A single scientific study should always be cautiously interpreted. Only when a large number of high quality studies are published, a scientific conclusion can be drawn – a.k.a. systematic reviews or meta analysis of clinical trials. Based on this one can conclude that, yes, this medical treatment seems to work or it does not work. Thus with time comes wisdom – or so they say!
I recently noticed an UK newspaper article which referred to the much discussed Australian NHMRC review on homeopathy (published in 2014). Main finding: Homeopathy was found to be ineffective for 68 medical conditions and “people who choose homeopathy may put their health at risk if they reject or delay treatments for which there is good evidence for safety and effectiveness.” Add to this that there has been a class action lawsuit against a homeopathic company in the US then the conclusion can be drawn that homeopathy is nothing more than a placebo. This was also confirmed by the many mass protests where people simply overdosed themselves with homeopathic medicine – obviously without it having any effect. Surely then, any scientist will concede that homeopathy simply does not work for any medical condition!
But there is also a much more serious side to this. The clear warning of the NHMRC is that people put their health at risk, not due to the homeopathic medicine itself, but due to not taking effective medication. That this warning is not an overstatement has been tragically demonstrated over and over. Add to this that you can also buy homeopathic medicine for serious conditions such as malaria and HIV, then I would argue that any scientist supporting homeopathy is out of their mind.
Now back to the year 2000. In my previous blog post I discussed the National Institute of Complementary Medicine’s (NICM), hosted by Western Sydney University (WSU), rather misleading statements regarding the efficacy of TCM and CM in general. During those particular radio interviews the statement by the NICM concerning homeopathy was “In homeopathy there’s a very difficult field because whilst there are some clinical trials that show benefits, and well-controlled clinical trials that show benefit, the theory that accompanies homeopathy, if anything gets up a medical scientist’s nose” Another participant however stated that “….so we have seen much better studies about homeopathy. And actually it turned out that most, I would say almost every one of those newer studies, was negative for homeopathy” Thus even back in 2000 the NICM was trying to convince the public that there are indeed scientific evidence for homeopathy, even though they knew that high quality studies gave negative results.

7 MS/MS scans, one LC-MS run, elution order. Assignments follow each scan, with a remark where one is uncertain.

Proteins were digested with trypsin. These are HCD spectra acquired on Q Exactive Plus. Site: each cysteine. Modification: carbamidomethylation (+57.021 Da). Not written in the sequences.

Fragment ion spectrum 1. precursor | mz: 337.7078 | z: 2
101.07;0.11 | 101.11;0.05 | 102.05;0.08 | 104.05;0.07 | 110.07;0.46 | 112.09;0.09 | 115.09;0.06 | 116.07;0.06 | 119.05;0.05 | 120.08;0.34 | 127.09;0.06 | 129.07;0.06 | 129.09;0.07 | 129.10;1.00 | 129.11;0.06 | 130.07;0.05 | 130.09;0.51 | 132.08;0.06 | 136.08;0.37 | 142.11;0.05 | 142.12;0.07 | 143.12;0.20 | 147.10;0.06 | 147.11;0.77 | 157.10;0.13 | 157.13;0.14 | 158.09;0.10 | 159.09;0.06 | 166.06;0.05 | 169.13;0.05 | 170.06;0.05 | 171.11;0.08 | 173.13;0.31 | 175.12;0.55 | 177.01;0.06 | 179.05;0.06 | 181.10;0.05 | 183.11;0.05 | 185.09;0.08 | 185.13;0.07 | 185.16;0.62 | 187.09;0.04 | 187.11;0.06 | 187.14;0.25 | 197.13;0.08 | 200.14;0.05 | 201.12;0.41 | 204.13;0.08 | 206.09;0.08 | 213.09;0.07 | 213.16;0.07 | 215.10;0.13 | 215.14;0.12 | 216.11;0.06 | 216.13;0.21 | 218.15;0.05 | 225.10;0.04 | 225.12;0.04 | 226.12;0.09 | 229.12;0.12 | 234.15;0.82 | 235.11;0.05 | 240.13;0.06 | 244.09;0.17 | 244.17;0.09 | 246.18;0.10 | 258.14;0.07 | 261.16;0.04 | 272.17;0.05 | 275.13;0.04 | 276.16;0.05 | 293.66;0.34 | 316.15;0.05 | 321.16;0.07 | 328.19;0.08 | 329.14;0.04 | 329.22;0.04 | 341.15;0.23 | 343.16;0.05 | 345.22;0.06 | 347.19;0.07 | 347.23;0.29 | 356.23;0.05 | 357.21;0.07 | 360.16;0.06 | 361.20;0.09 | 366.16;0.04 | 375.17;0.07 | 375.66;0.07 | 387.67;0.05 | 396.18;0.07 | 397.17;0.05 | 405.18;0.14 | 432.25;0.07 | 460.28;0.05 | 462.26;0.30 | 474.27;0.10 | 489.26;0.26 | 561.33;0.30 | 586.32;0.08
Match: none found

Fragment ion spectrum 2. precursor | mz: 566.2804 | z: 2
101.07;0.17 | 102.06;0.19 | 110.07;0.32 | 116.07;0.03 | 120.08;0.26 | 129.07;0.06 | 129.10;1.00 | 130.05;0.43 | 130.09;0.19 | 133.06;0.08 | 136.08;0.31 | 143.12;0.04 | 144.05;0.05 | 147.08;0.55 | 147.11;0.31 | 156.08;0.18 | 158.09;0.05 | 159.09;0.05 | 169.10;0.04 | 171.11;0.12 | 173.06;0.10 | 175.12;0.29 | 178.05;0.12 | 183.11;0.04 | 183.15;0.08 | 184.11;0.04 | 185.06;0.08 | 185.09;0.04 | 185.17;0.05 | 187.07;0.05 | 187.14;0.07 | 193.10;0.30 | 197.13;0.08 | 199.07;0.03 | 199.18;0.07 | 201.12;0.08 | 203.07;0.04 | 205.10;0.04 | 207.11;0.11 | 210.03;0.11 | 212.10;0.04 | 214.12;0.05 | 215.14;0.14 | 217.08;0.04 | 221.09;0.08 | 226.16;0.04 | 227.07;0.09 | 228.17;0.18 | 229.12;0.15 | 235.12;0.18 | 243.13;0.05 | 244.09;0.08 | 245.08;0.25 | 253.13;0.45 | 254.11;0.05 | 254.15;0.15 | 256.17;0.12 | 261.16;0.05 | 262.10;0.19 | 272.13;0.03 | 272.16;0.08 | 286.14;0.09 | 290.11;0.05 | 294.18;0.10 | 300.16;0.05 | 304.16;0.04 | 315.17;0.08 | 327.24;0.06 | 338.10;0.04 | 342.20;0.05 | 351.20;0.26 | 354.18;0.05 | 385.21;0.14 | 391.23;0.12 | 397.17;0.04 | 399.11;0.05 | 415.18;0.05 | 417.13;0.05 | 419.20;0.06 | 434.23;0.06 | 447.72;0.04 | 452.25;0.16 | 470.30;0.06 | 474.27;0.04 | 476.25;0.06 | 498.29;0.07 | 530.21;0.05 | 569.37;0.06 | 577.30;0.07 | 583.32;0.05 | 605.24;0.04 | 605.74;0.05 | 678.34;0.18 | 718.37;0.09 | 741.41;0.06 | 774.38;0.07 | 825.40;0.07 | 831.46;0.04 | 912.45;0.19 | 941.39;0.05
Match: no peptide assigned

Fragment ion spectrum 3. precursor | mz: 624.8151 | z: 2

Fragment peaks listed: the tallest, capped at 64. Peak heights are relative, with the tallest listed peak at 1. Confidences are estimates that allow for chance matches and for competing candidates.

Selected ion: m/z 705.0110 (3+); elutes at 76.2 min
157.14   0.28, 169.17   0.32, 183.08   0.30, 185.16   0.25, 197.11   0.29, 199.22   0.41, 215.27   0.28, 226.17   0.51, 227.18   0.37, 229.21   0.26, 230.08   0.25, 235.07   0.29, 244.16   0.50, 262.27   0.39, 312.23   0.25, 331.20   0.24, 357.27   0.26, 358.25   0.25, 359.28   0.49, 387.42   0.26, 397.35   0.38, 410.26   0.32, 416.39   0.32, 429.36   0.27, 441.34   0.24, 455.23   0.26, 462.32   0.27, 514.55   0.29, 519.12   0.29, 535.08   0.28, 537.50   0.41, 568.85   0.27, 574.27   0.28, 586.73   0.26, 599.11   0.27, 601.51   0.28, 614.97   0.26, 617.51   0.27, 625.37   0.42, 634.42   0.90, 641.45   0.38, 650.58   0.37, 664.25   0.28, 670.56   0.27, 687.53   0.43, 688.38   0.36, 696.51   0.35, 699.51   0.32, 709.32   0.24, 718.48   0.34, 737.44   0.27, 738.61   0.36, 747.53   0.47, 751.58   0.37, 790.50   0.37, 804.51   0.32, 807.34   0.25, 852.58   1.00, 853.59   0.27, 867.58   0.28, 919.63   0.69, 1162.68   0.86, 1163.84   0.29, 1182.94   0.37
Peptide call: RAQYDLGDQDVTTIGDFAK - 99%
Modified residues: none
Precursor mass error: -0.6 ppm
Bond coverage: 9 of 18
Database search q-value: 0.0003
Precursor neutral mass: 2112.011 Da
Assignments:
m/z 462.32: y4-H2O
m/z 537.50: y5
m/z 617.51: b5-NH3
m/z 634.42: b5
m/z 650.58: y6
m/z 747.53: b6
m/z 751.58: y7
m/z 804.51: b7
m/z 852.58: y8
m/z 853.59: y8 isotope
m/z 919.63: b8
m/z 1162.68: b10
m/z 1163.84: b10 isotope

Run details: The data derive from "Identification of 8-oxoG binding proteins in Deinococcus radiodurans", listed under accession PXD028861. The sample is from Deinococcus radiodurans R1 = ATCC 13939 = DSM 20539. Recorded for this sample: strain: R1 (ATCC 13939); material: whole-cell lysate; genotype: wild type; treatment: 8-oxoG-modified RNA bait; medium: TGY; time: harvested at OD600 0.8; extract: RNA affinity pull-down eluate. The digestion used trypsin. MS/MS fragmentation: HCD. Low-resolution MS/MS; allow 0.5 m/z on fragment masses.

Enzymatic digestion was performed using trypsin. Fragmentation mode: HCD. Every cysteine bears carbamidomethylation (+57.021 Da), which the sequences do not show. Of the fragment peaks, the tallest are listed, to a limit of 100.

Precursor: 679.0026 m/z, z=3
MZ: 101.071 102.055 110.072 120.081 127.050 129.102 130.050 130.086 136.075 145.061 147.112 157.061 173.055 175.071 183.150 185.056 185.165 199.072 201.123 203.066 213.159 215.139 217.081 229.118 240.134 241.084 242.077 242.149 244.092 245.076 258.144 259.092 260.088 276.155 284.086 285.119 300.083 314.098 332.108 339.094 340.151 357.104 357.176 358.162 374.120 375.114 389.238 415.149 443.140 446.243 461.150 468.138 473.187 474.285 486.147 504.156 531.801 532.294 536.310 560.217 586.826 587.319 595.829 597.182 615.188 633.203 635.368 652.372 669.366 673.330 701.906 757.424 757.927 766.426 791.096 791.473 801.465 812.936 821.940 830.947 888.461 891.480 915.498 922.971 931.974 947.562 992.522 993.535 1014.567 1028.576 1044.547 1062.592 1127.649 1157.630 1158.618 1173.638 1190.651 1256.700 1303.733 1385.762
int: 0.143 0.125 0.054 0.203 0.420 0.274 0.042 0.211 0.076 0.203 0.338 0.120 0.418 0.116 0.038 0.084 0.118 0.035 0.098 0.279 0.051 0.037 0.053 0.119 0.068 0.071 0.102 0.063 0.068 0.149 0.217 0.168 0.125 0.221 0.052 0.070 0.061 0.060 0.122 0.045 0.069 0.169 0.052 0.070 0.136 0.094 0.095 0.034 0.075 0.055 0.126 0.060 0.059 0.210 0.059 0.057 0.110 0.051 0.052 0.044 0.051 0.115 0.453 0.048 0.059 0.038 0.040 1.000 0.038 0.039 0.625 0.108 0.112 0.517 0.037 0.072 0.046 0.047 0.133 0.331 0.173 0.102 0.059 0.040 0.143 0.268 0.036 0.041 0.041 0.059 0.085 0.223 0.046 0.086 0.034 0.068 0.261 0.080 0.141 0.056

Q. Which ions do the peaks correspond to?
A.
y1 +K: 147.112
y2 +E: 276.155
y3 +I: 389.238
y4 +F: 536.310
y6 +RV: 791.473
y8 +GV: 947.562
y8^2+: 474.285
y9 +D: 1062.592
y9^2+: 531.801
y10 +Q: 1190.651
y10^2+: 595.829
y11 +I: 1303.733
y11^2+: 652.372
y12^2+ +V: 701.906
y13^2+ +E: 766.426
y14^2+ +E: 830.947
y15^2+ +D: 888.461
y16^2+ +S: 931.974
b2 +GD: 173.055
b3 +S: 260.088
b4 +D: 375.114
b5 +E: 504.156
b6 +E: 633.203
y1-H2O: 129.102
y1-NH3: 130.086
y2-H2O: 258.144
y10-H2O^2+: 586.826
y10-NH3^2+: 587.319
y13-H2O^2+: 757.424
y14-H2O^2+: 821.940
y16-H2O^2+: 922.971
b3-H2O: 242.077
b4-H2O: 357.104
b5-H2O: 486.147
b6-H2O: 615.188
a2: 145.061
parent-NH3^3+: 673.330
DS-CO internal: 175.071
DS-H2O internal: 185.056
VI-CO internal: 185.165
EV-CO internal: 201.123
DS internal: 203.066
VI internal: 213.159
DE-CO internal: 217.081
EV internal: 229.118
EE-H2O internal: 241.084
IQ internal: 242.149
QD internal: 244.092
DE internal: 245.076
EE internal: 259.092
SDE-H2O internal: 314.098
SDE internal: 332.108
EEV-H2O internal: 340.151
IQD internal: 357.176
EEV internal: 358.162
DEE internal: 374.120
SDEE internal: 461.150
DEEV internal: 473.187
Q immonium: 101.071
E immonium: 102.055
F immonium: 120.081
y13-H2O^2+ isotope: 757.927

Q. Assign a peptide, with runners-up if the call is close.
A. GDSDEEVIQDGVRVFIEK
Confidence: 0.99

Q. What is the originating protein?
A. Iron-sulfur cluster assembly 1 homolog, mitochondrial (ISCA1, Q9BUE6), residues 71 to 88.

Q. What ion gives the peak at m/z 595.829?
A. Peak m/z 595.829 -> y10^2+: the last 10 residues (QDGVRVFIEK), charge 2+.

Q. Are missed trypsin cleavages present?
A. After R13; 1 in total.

If we now look at the systematic reviews that the NHMRC included in their 2014 study we find that 51 of the 58 (or 68 of the 176 individual trails) studies were published since 2000. Thus in the 14 years after the radio interview almost 90% of the reviews were published and one might argue that with time comes wisdom and with all this new scientific information the NICM will change their stance on homeopathy. Unfortunately, they do not! Their response to the NHMRC report remains the same as in 2000. According to the NICM there are a number of high quality clinical trials that supports homeopathy and they simply make the NHMRC report suspect. Why do they continue to knowingly mislead the public?
“Indeed the International Council for Homeopathy is currently leading a fund-raising effort: not to fund better research, but to attack the NHMRC document.” And what does the NICM do as an “independent” scientific institute? The highlighted text on page 2 of this document should clarify their stance. They simply join forces with their sponsors in order to attack the NHMRC report.
In previous blogs I made it clear that the NICM is nothing more than a front company for the complementary medicine industry. For them no amount of science, common sense or even compassion for people who are currently suffering at their hands will be enough to change their views or the views of the university that hosts them. If you are funded by industry or fervent supporters of CM, including homeopathy, then you will never be able to take an unbiased independent scientific stance on homeopathy. The public need to get this information from trusted institutes at universities in order to make informed choices regarding healthcare issues. After all, universities are mainly funded by the taxpayer. As it stands now this is impossible and, in my view, makes the NICM a serious public health threat. This, however, is not an Australian issue but a global issue. With time comes wisdom but only if you seek the truth.
What can you do about all of this?
Unfortunately, if you fall for their trickery and you get hurt, then you will be all alone. The bureaucracy involved is extremely complex so the best thing to do is prevention. Stop buying their products or using their treatments, and inform yourself and your family and friends about how these people play their game and what the dangers are regarding these ‘treatments’. ‘Friends of Science in Medicine’ provides valuable healthcare information as well as the website of Prof Edzard Ernst, where he discusses everything complementary medicine (what works and what doesn’t). If you are interested in receiving automatic updates regarding the NICM and what they are up to, you can always follow my Blog, Twitter or connect on LinkedIn. Will keep you posted regarding the outcome of the 2017 Bent Spoon awards (the NICM has obviously been nominated), and please, ‘Like’ and share this article via FaceBook etc. – options below.